Effect of Supplemental Irrigation and Graded Levels of Nitrogen on Cotton Yield and Quality

Ruixiu Sui, Richard K. Byler, Daniel K. Fisher, Edward M. Barnes, Christopher D. Delhom
2014 Journal of Agricultural Science  
Effects of supplemental irrigation and graded levels of nitrogen (N) on cotton yield and fiber quality were investigated in the Mississippi Delta in 2011 and 2012. Cotton was planted in 48 experimental plots with irrigation as main treatment unit and N application rate (0, 39, 67, 101, 135, and 168 kg ha -1 ) as subunit. Supplemental irrigation was conducted based on soil-water sensor measurements. Cotton yield was determined using a boll buggy equipped with load cells. Cotton samples were
more » ... cted and ginned, and the fiber quality was evaluated. Statistical analyses on the effects of irrigation and leaf N on the yield and fiber quality indicated that compared with non-irrigated cotton, the irrigated cotton increased seed cotton yield by 14%. Leaf N content varied in a range of 3.27% to 5.86% with an average of 4.34%. Leaf N of irrigated plants was 9.0% and 3.6% higher than that of the non-irrigated plants in 2011 and 2012, respectively. Soil water stress had a negative effect on N uptake of cotton plants. Yield showed a positive linear correlation with leaf N content in both irrigated and non-irrigated plots. Irrigation improved fiber quality, including all fiber length parameters. Upper half mean length (UHML) of cotton fiber in irrigated treatment was 2.7% and 1.8% greater than that in the non-irrigated treatment in 2011 and 2012, respectively. Micronaire decreased, and neps and yellowness increased with the increase of leaf N under irrigated and non-irrigated conditions. Excessive application of N would not be beneficial to fiber quality and could possibly create negative impact on some properties of cotton fibers.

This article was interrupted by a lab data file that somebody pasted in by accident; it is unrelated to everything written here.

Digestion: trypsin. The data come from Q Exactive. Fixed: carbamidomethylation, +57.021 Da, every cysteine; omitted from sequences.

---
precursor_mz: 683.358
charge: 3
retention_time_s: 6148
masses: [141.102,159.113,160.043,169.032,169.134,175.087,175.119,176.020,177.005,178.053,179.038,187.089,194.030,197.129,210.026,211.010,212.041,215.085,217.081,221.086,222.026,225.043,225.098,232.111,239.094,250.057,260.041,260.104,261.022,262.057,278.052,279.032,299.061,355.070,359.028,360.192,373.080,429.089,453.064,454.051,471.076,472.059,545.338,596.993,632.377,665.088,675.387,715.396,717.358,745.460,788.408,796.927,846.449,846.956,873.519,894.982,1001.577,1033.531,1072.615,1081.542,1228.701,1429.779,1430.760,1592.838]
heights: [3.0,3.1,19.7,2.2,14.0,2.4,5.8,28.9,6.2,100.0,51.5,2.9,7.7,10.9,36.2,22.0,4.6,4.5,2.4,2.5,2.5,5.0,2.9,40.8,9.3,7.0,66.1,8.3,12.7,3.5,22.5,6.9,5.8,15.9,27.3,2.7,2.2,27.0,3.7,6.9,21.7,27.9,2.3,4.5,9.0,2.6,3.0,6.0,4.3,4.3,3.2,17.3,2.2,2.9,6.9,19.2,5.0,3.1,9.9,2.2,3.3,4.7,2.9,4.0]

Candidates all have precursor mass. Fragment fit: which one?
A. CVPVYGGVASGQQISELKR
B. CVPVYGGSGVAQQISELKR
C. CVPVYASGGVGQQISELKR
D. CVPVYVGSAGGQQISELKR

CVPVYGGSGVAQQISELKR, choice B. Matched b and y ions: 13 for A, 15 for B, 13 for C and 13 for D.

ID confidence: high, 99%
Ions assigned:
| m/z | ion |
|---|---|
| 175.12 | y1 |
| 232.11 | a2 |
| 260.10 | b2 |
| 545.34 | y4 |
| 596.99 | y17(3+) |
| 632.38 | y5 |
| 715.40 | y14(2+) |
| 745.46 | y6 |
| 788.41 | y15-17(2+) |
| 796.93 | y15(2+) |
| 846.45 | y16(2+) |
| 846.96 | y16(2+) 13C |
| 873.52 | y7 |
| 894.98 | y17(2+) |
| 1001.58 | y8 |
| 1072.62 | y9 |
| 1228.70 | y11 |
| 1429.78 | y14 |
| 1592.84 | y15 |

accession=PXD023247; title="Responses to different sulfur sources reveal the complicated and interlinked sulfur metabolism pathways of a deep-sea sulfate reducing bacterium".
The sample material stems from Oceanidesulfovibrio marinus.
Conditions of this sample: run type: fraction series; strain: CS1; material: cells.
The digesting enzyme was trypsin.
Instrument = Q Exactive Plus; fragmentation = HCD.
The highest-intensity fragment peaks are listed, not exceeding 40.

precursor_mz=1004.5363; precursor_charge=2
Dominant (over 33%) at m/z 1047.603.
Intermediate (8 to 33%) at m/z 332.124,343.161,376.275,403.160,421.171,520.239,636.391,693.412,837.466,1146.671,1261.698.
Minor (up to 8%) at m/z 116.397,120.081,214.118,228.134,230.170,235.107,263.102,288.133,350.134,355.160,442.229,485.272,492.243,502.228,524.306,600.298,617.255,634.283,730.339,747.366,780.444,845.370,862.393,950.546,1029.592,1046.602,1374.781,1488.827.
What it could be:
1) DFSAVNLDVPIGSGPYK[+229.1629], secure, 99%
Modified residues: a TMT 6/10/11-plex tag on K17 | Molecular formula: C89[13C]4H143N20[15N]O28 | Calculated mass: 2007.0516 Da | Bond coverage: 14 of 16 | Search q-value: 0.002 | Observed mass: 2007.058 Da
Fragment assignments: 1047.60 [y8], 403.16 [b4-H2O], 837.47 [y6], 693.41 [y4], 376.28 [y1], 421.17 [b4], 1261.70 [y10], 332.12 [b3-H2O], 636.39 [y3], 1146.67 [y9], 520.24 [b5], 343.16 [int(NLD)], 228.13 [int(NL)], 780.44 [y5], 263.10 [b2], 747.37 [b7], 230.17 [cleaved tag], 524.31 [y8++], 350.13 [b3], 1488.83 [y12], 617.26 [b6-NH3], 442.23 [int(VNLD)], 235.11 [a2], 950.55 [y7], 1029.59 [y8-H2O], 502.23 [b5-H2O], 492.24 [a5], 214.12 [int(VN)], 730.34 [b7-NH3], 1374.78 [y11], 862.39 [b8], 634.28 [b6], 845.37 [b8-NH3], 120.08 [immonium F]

doi:10.5539/jas.v6n2p119 fatcat:lp4zorhqlbapxfdh4kqbm6kcy4